WASHINGTON. Now that the end of the war in Afghanistan is in sight, a debate is brewing across the Atlantic about how to secure the peace. While Britain is leading the charge to send troops to help stabilize the situation in Afghanistan, the United States appears unwilling to join the effort.
The debate partly reflects differing assessments of what is required, including whether any Western presence is appropriate. But at its core the debate is over the respective roles that the United States and its European allies should play when it comes to the use of military force.
A year ago Condoleezza Rice, the national security adviser, called for “a new division of labor” between the United States and European militaries. Americans should fight wars. Europeans should conduct peace operations.
Although Ms. Rice’s remarks were widely criticized at the time, they now appear to summarize the principle guiding U.S. engagement in Afghanistan. From the outset, Washington made clear its preference to go it alone militarily. It politely declined most allied offers of help.
Only when political support for the war effort began to flag in Europe did the administration realize that saying “no thanks” had real costs. So earlier this month – before the fighting abruptly turned – Washington accepted offers of direct military participation from France, Germany, Italy and others.
Now that the Taliban have been routed from much of Afghanistan, key European allies are prepared to send in significant forces to help stabilize Afghanistan. British forces have already taken control of Kabul’s main military airport, and Prime Minister Tony Blair has put 6,000 troops on standby for deployment on 48 hours notice. French troops are in Uzbekistan ready to deploy to Mazar-i-Sharif.
Washington is giving these deployments a decidedly cool reception. Nothing in the events of Sept. 11 appear to have diminished the White House’s hostility toward using U.S. troops as peacekeepers. Key officials have acknowledged that the United States must not repeat the mistake it made in 1989 when it walked away from Afghanistan after the Soviet Union’s defeat. However, they have steadfastly opposed committing any U.S. forces to help stabilize Afghanistan. As Ms. Rice said last month, “there’s nothing wrong with nation-building, but not when it’s done by the American military.”
This view is short-sighted. Washington has a vital interest in restoring Afghanistan’s stability. The United States went to war not just to destroy Qaida and overthrow the Taliban but to make sure that Afghanistan never again becomes a terrorist haven. That requires a concerted and sustained American effort to win the peace.
Economic assistance will form a key part of that effort. The Bush administration was right to join with other countries in pledging upward of $10 billion in aid to Afghanistan.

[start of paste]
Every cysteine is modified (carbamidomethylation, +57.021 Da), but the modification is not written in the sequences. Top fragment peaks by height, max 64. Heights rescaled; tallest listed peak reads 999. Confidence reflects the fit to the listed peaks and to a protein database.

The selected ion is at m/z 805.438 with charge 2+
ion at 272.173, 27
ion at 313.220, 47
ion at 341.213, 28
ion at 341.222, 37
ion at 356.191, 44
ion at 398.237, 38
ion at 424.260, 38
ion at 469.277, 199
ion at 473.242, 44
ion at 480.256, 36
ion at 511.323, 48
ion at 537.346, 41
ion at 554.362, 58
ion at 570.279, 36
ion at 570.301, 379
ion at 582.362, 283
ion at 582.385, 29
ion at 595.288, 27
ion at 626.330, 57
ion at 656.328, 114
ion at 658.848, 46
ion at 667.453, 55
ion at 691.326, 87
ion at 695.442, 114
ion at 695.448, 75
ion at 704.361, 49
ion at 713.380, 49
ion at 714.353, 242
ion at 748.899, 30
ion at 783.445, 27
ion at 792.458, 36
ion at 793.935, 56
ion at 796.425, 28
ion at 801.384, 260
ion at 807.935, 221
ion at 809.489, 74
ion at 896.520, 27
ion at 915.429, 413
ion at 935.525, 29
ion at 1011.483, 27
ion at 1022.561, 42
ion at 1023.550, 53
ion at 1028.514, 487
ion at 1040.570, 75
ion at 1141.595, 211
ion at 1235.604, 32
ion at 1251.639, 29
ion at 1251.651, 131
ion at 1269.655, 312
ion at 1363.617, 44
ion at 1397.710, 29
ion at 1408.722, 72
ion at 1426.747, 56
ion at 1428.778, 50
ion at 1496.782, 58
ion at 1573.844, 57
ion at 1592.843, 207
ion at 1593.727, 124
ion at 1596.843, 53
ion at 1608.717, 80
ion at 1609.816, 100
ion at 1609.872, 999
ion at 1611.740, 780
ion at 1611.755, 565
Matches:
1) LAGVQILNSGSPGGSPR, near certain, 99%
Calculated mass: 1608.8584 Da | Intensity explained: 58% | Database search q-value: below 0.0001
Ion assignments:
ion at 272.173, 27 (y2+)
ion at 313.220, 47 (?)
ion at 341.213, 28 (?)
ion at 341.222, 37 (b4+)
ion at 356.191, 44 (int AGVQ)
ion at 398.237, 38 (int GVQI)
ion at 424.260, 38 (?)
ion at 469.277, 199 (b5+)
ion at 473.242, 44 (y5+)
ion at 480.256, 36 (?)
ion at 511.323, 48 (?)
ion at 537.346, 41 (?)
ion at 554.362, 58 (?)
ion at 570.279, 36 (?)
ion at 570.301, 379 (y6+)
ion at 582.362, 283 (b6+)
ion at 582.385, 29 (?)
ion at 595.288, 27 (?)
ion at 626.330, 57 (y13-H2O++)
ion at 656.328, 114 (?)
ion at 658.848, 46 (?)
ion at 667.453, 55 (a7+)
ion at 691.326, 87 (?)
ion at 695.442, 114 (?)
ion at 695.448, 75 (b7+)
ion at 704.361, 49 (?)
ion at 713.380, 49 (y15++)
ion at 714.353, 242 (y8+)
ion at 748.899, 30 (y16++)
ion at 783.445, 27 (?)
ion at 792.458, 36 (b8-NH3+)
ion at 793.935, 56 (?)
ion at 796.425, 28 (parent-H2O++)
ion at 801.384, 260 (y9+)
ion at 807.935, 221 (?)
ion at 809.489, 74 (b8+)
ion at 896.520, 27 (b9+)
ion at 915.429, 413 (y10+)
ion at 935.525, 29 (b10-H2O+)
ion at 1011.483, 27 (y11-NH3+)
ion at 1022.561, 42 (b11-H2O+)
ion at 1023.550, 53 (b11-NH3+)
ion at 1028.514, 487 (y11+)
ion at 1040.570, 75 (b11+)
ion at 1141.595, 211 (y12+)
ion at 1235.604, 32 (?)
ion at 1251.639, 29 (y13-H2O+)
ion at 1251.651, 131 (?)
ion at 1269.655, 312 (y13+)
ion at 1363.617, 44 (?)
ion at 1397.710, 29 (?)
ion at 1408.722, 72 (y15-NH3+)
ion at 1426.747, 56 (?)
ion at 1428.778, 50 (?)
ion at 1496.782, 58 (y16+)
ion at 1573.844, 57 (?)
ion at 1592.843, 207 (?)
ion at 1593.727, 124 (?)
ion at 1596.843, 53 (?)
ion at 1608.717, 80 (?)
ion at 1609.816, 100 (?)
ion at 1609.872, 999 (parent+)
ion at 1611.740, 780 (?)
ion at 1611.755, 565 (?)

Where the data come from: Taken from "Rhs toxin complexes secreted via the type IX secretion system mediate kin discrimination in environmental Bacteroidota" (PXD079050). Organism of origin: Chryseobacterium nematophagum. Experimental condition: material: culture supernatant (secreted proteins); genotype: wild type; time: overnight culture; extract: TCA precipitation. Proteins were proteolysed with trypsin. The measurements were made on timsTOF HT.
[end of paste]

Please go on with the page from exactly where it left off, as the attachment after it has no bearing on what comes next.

But economic reconstruction cannot begin if Afghanistan remains wracked by instability. And Americans know from experiences in Haiti, the Balkans, and East Timor that only a few countries possess the military muscle needed to restore order and security to a war-torn land. U.S. allies are ready to do their part. So should the United States.
A major U.S. and allied peacekeeping operation in Afghanistan would be needed only for a limited time – a matter of months, not years. The need is greatest now, when competition for political advantage is most intense and the humanitarian situation most urgent. Once stability has been assured in key areas, responsibility for maintaining essential security can be transferred to the Afghans themselves or, if they are not ready, to an international force drawn from other Muslim countries.
The new division of labor is also short-sighted for a broader reason. In waging a war the United States has a responsibility not only for defeating the adversary but also for securing peace.
If Washington refuses to join with Europe in a peacekeeping operation in Afghanistan, it risks poisoning the immense well of sympathy and political support it has enjoyed since Sept. 11. It will confirm the claim of those who argue that the United States is a “high-tech bully,” more interested in destroying things than building them.
In proving these critics wrong, the United States would ensure allied support for and participation in future phases of the war against terrorism.
The ceasefire shows yet again the leverage the Taliban now has thanks to its recent attacks. What’s most interesting is that the ceasefire doesn’t apply to the Islamic State. Whereas the Taliban have primarily attacked security forces, the Islamic State’s violence has much been much less selective, and has killed far more civilians. The Taliban’s strategy appears to have paid off— there’s popular support for a ceasefire with the Taliban, but not for one with the Islamic State.